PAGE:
The mass detention and deportation of undocumented immigrants in the United States is nothing new and sadly bipartisan. Over the course of its eight years the Obama Administration deported over three million undocumented persons, more than any previous government.
In 1996 then-President Bill Clinton signed into law the Illegal Immigration Reform and Immigration Act, which among other things stopped undocumented immigrants who married U.S. citizens from automatically being able to get a green card; reduced the bar to deport undocumented immigrants from criminal offenses with jail time of at least five years to actions as minor as shoplifting; allowed undocumented people to be kept in detention for up to two years; and denied public universities the ability to charge undocumented students in-state tuition without giving the same to out of state students.
More than that, though, the act ruled that someone who re-enters the United States without proper papers after having been expelled once cannot receive any form of government waiver for 10 years. It is a law Guadalupe Pacheco (not her real name) knows all too well. Brought to the United States over 20 years ago at age 12 by her parents, “who saw this as an opportunity for us to have a better future,” Ms. Pacheco chose to leave eight years later to visit her grandfather shortly before his death. Upon attempting to return with a state I.D. that she had been granted legally, she was informed that having originally entered without a visa, she could not return to the United States for 10 years.
“My husband is a U.S. citizen and has done wonderful things in this country. I am a liability to my husband, and it is very hard to handle.”
She re-entered anyway; her family was here. Today, though she’s been married to a U.S. citizen for 12 years, she is still not eligible for a green card, nor—unable to conceive naturally and unwilling to do in vitro given the teaching of the church—is she allowed to adopt children.
“I didn’t even know this law had passed when I went,” she recalls. “Coming [to the United States] was not my choice. I wanted to touch my grandfather, to say goodbye to him. It was important to me and I think it was important to him.”
In addition to the fear people in the community are feeling is a sense of personal confusion and shame. Ms. Pacheco worries of the burden her situation places on her family. “Not only is my life being disrupted,” she explains, “but [that of] my husband, who is a U.S. citizen and has done wonderful things in this country. I am a liability to my husband, and it is very hard to handle.”
“You can feel bad about yourself,” says Ellie Hidalgo, of the undocumented men and women with whom she consults. “Like somehow you really are a second class person or there’s something wrong with you.” Ms. Hidalgo is the parish pastoral associate at Dolores Mission.
“I’m trying to fight it with all my being,” says Ms. Pacheco, “but it’s hard to view myself as having a label on my forehead that says not only I’m a criminal but an unforgiven criminal. And that’s very hard.”
In the midst of these tensions the church has proven something of a mixed blessing. Ms. Pacheco recalls visiting her husband’s family in another diocese and listening to the priest at Mass on Sunday tell his congregation, “If you vote for Hillary you will be excommunicated. You’re voting for a woman who kills babies.”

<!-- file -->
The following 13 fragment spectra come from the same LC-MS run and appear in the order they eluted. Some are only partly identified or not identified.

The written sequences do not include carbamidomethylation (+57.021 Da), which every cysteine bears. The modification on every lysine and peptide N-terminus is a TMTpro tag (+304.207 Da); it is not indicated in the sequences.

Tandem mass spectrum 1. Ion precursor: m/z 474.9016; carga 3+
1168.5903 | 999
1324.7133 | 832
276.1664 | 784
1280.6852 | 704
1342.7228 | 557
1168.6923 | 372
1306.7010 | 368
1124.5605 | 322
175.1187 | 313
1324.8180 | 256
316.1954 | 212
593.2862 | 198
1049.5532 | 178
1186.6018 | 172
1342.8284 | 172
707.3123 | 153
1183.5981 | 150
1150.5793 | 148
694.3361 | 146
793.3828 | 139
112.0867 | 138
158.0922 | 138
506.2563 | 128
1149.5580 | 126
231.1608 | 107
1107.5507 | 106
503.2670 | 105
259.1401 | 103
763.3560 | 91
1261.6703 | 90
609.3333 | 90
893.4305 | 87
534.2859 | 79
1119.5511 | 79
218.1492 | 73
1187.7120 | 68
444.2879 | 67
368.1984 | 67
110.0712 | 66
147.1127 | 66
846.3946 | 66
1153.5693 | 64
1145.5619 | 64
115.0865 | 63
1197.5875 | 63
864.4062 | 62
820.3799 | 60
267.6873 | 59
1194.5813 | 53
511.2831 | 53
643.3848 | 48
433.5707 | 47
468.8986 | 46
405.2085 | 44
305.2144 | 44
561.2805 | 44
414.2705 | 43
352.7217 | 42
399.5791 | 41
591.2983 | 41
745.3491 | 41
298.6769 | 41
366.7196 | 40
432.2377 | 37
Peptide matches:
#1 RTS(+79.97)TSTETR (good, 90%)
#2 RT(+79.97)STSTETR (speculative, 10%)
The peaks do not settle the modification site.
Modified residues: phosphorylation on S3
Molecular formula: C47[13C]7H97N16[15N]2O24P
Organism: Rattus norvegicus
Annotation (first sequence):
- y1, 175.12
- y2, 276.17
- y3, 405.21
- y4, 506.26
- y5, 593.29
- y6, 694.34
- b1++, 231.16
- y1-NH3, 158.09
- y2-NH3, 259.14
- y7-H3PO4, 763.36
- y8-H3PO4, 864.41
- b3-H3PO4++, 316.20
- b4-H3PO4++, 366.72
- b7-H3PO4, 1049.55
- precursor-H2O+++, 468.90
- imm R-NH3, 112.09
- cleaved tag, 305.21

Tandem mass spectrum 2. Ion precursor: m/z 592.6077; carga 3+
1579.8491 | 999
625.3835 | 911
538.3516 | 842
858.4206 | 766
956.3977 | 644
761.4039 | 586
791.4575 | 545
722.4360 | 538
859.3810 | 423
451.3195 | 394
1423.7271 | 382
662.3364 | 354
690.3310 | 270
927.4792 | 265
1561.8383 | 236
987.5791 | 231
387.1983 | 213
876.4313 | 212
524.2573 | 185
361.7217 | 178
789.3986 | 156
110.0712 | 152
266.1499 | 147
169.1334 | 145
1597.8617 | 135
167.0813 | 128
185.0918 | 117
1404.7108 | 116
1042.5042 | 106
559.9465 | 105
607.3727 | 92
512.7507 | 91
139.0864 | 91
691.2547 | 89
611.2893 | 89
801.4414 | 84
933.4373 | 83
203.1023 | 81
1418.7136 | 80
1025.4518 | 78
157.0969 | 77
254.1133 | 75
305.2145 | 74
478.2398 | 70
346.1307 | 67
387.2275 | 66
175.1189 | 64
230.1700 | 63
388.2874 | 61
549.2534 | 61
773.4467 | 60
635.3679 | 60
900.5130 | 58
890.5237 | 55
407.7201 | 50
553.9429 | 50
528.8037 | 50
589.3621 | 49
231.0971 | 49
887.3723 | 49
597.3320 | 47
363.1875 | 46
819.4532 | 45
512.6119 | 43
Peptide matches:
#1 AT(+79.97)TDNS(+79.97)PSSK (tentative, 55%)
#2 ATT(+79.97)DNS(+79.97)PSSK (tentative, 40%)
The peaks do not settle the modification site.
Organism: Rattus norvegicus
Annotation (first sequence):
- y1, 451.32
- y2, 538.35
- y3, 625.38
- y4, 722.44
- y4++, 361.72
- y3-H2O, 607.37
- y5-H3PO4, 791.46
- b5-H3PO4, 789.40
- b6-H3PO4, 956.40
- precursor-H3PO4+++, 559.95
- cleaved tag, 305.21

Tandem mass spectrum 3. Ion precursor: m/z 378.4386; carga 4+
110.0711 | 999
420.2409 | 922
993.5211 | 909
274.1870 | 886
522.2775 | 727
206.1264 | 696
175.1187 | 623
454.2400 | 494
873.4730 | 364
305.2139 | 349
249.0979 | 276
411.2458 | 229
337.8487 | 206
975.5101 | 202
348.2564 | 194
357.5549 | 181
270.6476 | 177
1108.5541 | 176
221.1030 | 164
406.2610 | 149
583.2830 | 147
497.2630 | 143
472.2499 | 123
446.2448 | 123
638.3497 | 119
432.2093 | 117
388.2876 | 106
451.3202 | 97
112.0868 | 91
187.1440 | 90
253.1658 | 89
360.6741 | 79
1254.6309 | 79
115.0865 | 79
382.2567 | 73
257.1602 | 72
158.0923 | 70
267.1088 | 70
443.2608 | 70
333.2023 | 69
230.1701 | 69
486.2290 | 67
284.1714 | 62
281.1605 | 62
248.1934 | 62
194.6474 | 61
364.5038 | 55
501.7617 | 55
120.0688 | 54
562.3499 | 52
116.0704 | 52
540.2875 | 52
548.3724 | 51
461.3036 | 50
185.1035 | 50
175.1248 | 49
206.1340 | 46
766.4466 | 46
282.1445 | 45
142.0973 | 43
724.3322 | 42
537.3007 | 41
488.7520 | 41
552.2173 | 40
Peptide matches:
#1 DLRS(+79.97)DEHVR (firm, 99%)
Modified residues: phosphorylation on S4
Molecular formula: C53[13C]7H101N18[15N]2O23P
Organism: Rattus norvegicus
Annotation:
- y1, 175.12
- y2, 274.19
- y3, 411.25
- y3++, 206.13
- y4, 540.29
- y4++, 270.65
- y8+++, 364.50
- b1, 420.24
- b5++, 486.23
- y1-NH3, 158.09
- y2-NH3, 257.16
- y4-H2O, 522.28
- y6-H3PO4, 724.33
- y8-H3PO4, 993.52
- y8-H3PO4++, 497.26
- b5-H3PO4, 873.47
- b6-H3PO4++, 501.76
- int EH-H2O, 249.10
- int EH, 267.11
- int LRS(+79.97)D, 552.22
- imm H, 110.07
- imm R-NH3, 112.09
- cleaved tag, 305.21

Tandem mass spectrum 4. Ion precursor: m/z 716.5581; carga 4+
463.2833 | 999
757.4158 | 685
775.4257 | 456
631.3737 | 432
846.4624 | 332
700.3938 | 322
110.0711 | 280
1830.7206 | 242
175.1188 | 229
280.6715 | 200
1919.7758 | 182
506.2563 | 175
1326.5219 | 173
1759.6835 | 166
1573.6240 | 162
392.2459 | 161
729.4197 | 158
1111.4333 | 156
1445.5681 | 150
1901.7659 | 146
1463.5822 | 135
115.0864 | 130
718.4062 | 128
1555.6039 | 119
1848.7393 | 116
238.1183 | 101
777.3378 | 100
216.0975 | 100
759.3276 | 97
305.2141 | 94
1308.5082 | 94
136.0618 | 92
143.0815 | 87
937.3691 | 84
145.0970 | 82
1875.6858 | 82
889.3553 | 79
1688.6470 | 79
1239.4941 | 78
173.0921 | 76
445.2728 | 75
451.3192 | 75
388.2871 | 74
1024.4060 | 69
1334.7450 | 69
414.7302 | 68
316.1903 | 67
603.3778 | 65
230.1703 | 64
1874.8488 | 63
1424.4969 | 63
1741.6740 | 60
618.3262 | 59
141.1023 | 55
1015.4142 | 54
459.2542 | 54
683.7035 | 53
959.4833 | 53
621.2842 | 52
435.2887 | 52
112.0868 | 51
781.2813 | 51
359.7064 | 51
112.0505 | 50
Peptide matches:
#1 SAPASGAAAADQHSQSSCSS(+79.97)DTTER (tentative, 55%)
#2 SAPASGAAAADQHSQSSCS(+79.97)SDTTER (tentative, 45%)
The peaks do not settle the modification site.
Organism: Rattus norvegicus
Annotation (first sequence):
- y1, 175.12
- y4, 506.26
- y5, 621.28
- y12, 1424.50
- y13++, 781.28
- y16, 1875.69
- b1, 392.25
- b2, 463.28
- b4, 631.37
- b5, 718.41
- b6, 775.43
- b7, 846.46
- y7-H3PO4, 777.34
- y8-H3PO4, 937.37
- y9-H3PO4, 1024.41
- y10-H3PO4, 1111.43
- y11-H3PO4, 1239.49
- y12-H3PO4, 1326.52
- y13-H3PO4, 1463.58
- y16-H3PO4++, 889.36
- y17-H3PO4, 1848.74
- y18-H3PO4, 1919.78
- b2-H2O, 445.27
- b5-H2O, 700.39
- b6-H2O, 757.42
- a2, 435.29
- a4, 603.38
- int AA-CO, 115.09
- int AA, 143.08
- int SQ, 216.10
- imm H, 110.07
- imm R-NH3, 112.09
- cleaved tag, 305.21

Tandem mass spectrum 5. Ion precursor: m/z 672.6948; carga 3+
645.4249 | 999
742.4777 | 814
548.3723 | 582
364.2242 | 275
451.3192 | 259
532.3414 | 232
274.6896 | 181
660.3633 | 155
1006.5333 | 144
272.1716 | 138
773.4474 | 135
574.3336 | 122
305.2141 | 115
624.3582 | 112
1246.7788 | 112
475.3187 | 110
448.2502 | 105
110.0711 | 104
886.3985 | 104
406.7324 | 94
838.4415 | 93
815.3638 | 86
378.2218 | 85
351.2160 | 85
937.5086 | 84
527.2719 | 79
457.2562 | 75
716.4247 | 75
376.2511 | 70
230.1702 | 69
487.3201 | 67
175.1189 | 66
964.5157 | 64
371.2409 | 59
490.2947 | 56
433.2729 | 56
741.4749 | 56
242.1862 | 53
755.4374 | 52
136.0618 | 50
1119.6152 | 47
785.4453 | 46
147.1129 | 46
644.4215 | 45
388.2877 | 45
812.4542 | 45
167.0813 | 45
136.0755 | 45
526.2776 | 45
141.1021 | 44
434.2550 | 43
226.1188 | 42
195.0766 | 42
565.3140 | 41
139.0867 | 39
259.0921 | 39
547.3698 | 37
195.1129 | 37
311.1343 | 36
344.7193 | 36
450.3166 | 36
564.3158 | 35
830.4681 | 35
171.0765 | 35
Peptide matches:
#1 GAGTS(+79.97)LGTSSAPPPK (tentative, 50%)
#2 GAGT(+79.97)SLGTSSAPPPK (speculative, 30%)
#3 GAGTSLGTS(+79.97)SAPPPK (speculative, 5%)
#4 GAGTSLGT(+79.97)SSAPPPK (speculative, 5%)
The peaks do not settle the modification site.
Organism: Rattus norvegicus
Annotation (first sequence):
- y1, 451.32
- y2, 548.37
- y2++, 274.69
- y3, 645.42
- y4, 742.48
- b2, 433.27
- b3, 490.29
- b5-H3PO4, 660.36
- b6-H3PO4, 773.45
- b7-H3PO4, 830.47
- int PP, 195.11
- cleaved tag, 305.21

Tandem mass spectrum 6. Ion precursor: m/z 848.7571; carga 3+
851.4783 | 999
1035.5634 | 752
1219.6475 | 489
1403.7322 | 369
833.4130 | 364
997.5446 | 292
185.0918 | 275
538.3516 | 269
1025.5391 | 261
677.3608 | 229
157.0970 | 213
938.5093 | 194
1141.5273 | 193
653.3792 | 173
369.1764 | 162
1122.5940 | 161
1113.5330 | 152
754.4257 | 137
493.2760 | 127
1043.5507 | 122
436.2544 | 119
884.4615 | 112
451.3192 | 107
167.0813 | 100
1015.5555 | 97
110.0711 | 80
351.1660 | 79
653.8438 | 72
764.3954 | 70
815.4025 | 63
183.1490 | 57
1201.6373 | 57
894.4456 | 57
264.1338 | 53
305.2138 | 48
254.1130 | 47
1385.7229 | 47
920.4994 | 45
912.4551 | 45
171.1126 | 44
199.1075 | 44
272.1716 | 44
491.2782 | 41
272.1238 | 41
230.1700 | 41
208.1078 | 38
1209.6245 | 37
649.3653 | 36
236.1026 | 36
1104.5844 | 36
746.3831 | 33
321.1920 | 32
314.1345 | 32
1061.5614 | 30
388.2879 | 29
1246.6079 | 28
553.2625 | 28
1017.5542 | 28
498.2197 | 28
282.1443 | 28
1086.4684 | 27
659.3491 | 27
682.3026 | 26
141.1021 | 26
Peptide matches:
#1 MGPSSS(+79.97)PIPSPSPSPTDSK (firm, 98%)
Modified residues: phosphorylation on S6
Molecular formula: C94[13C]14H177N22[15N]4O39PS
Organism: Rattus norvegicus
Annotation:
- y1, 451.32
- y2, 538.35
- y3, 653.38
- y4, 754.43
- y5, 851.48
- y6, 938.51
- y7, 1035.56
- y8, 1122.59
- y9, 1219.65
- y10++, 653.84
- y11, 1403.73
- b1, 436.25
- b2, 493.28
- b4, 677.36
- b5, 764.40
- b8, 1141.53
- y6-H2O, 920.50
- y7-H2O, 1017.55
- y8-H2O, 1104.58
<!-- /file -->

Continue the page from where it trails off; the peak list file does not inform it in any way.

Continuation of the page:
“I am pro-life,” Ms. Pacheco points out. “But to say that, as if other social injustices are not happening; it’s as if we’re invisible, we just don’t matter. That’s been hard.”
But other places, such as Dolores Mission, see a key part of their ministry right now as reminding people of their intrinsic value. “In our preaching on Sundays,” says Ms. Hidalgo, “the homilies have been talking a lot about the human dignity that everyone has and that people get to expect to be treated well and with human dignity, even by an I.C.E. official.”
“Even though I’m being labeled as ‘undocumented’ in God I see acceptance and I see love."
The parish’s workshops on the legal rights of those who are undocumented actually proceeds from that understanding: “Even if you don’t have documents,” she tells those who come, “as soon as you are in the United States you have constitutional rights that are based in the reality we know to be human dignity.” Our constitutional rights, Ms. Hidalgo argues, are the state’s recognition of that human dignity.
Despite her experience at her in-laws’ church, Ms. Pacheco draws immense comfort and relief from her religion. “Being a Catholic helps me recognize that I am forgiven by Christ and that I am truly free in my faith.”
She “takes courage,” she says, in helping others like her—whether to apply for citizenship or renew their Deferred Action for Childhood Arrivals status—and in enlisting the support of others who can stand up in public in a way that she cannot. “Guadalupe, I will be your voice,” she imagines them saying. “I will walk for you in that march. I will stand for you.” By the time she finishes her thought, her voice breaks with emotion.
Though her personal situation looks unlikely to improve any time in at least the next four years, again and again Ms. Pacheco finds consolation in her faith. “I love the image of Jesus Christ sitting on a bench and embracing the person next to him, being so attentive,” she says. “My image of God is a God who listens, who understands me and who I can truly believe that in the cross he has given me to carry, I’m not alone.
“Even though I’m being labeled as ‘undocumented,’ and some people will add ‘criminal’ and all these other terrible labels, in God I see acceptance and I see love. And I can truly see my reflection.”